A collection of 100+ essays on literary topics
I can recommend Aspects of Love. Its six main characters, two English, two French, one Italian, one half-English and half-French, falling in and out of love (and bed) with each other over a period of twenty years, suffer everything but the consequences of their unconventional behaviour. Conventional morality is turned upside down. The moral, in the words of the Italian, Giullietta, quoting Vergil, is ‘Pone merum et talos, pereat qui crastina curat’. Bring on the wine and the dice! Perish the thought of tomorrow!
That’s how the book ends. I don’t know about the musical because I haven’t seen it. I’m talking about the novel on which Andrew Lloyd Webber based his musical. It was written by David Garnett, published in 1955 and now, like most of his books, out of print. Lady into Fox is the only one that is still in print and the only one I had read until I re-read it a couple of years ago, enjoyed it even more than I did the first time, and began looking for second-hand copies of his other books.
So far, I have not been disappointed. His theme is love and, so far, Aspects of Love is the only one in which love comes out of it at all well. In Lady into Fox, the relationship between a young married couple falls apart when she becomes, in a kind of Ovidian metamorphosis, a fox and leaves him. (She visits him later, bringing her cubs with her, but the relationship is essentially over.) In A Man in the Zoo, unrequited love causes the man, in a strange act of revenge, to put himself on display in a zoo. In The Sailor’s Return, love’s civilising influence offers hope for a while, but the ending is not happy. He wrote half a dozen other novels which I have yet to read, but will one day.
He belonged to the Bloomsbury set, most of his books being written in the 20s and 30s. Aspects of Love came later, his first book for twenty years. The four I have read have some things in common. Firstly, a narrative style that is plain and simple and perfectly suited to (secondly) the narrative itself, which is always more or less a fairy tale. In the late book they all live happily ever after, in the others they don’t. Both of these qualities remind me, not of the other members of the Bloomsbury set, but of another writer who is known today, if at all, only for one of his books. The writer T.F.Powys, the book Mr Weston’s Good Wine.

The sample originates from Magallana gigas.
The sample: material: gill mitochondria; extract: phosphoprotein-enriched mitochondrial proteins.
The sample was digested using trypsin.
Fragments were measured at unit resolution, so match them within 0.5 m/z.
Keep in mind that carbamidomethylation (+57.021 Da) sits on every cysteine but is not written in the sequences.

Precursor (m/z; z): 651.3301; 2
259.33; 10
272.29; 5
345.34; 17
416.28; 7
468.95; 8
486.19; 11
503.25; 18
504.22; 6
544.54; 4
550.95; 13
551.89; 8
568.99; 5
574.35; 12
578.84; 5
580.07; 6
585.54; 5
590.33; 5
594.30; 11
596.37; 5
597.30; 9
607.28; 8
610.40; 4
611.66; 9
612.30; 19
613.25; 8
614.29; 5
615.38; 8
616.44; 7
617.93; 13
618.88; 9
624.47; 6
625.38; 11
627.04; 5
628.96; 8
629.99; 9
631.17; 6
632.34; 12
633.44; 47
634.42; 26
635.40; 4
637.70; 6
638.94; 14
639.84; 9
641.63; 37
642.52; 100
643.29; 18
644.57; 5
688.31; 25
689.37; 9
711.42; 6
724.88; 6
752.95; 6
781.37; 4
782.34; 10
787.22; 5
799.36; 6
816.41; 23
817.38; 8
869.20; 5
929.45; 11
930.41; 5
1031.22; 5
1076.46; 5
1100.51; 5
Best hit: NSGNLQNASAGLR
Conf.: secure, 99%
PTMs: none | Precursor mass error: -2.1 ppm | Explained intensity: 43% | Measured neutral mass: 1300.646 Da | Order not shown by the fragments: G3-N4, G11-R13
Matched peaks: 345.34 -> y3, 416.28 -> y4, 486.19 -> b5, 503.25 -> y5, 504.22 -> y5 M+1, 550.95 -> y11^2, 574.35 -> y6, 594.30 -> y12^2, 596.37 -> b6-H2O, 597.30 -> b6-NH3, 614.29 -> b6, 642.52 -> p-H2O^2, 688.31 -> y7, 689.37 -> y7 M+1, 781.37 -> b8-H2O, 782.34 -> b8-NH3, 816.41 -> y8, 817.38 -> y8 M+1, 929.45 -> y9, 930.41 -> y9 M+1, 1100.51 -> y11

Powys (William Cowper as well as T.F.) might be the subject of another blog. For now, they are simply examples of unjustly neglected writers from the first half of the twentieth century. Louis Golding is another, Magnolia Street, one of several novels he wrote about the Jewish community in Manchester, where he grew up, and the only one still in print. Constance Holme wrote wonderful novels about her native Westmoreland. The Lonely Plough and The Splendid Fairing were best sellers in their day, but none of her books is now in print. She suffered even then from a very English snobbery about writers who neither lived in nor wrote about London. Cold Comfort Farm was the literary expression of that snobbery, Mary Webb its target.
The good news is that all these books can be found in any reputable second-hand book shop and bought for much less than the price of a modern paperback.